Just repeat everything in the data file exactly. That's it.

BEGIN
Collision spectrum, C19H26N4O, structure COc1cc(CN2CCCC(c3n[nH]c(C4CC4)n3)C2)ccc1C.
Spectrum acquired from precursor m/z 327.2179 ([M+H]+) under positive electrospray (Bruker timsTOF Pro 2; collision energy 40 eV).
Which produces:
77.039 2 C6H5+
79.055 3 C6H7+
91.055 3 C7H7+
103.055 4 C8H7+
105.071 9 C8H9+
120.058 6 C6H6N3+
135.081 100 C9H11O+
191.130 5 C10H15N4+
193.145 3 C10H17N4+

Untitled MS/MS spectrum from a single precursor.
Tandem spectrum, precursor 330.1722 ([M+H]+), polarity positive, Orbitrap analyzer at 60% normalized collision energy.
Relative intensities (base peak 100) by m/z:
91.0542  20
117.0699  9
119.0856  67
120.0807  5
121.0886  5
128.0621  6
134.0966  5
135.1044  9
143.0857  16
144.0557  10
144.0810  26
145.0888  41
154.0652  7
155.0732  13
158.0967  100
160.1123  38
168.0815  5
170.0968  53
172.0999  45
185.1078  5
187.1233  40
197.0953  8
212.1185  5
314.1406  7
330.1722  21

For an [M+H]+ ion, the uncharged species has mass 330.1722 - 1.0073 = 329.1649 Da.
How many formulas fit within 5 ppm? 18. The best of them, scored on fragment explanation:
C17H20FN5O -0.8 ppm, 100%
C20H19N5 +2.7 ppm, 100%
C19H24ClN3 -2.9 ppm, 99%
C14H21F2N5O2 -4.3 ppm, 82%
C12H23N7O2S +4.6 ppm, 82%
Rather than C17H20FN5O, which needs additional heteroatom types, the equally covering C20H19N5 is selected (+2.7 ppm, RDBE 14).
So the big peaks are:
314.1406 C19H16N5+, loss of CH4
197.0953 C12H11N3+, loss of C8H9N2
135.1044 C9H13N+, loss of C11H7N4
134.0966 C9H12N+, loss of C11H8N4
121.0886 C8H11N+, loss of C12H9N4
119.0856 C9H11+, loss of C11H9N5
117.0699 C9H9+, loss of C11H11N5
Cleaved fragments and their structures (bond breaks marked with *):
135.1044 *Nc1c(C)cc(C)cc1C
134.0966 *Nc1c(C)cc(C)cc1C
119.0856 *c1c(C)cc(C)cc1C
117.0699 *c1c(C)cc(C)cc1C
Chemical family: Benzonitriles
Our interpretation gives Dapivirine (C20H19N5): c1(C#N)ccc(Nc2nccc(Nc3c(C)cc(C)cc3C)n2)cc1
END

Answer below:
Collision spectrum, C19H26N4O, structure COc1cc(CN2CCCC(c3n[nH]c(C4CC4)n3)C2)ccc1C.
Spectrum acquired from precursor m/z 327.2179 ([M+H]+) under positive electrospray (Bruker timsTOF Pro 2; collision energy 40 eV).
Which produces:
77.039 2 C6H5+
79.055 3 C6H7+
91.055 3 C7H7+
103.055 4 C8H7+
105.071 9 C8H9+
120.058 6 C6H6N3+
135.081 100 C9H11O+
191.130 5 C10H15N4+
193.145 3 C10H17N4+

Untitled MS/MS spectrum from a single precursor.
Tandem spectrum, precursor 330.1722 ([M+H]+), polarity positive, Orbitrap analyzer at 60% normalized collision energy.
Relative intensities (base peak 100) by m/z:
91.0542  20
117.0699  9
119.0856  67
120.0807  5
121.0886  5
128.0621  6
134.0966  5
135.1044  9
143.0857  16
144.0557  10
144.0810  26
145.0888  41
154.0652  7
155.0732  13
158.0967  100
160.1123  38
168.0815  5
170.0968  53
172.0999  45
185.1078  5
187.1233  40
197.0953  8
212.1185  5
314.1406  7
330.1722  21

For an [M+H]+ ion, the uncharged species has mass 330.1722 - 1.0073 = 329.1649 Da.
How many formulas fit within 5 ppm? 18. The best of them, scored on fragment explanation:
C17H20FN5O -0.8 ppm, 100%
C20H19N5 +2.7 ppm, 100%
C19H24ClN3 -2.9 ppm, 99%
C14H21F2N5O2 -4.3 ppm, 82%
C12H23N7O2S +4.6 ppm, 82%
Rather than C17H20FN5O, which needs additional heteroatom types, the equally covering C20H19N5 is selected (+2.7 ppm, RDBE 14).
So the big peaks are:
314.1406 C19H16N5+, loss of CH4
197.0953 C12H11N3+, loss of C8H9N2
135.1044 C9H13N+, loss of C11H7N4
134.0966 C9H12N+, loss of C11H8N4
121.0886 C8H11N+, loss of C12H9N4
119.0856 C9H11+, loss of C11H9N5
117.0699 C9H9+, loss of C11H11N5
Cleaved fragments and their structures (bond breaks marked with *):
135.1044 *Nc1c(C)cc(C)cc1C
134.0966 *Nc1c(C)cc(C)cc1C
119.0856 *c1c(C)cc(C)cc1C
117.0699 *c1c(C)cc(C)cc1C
Chemical family: Benzonitriles
Our interpretation gives Dapivirine (C20H19N5): c1(C#N)ccc(Nc2nccc(Nc3c(C)cc(C)cc3C)n2)cc1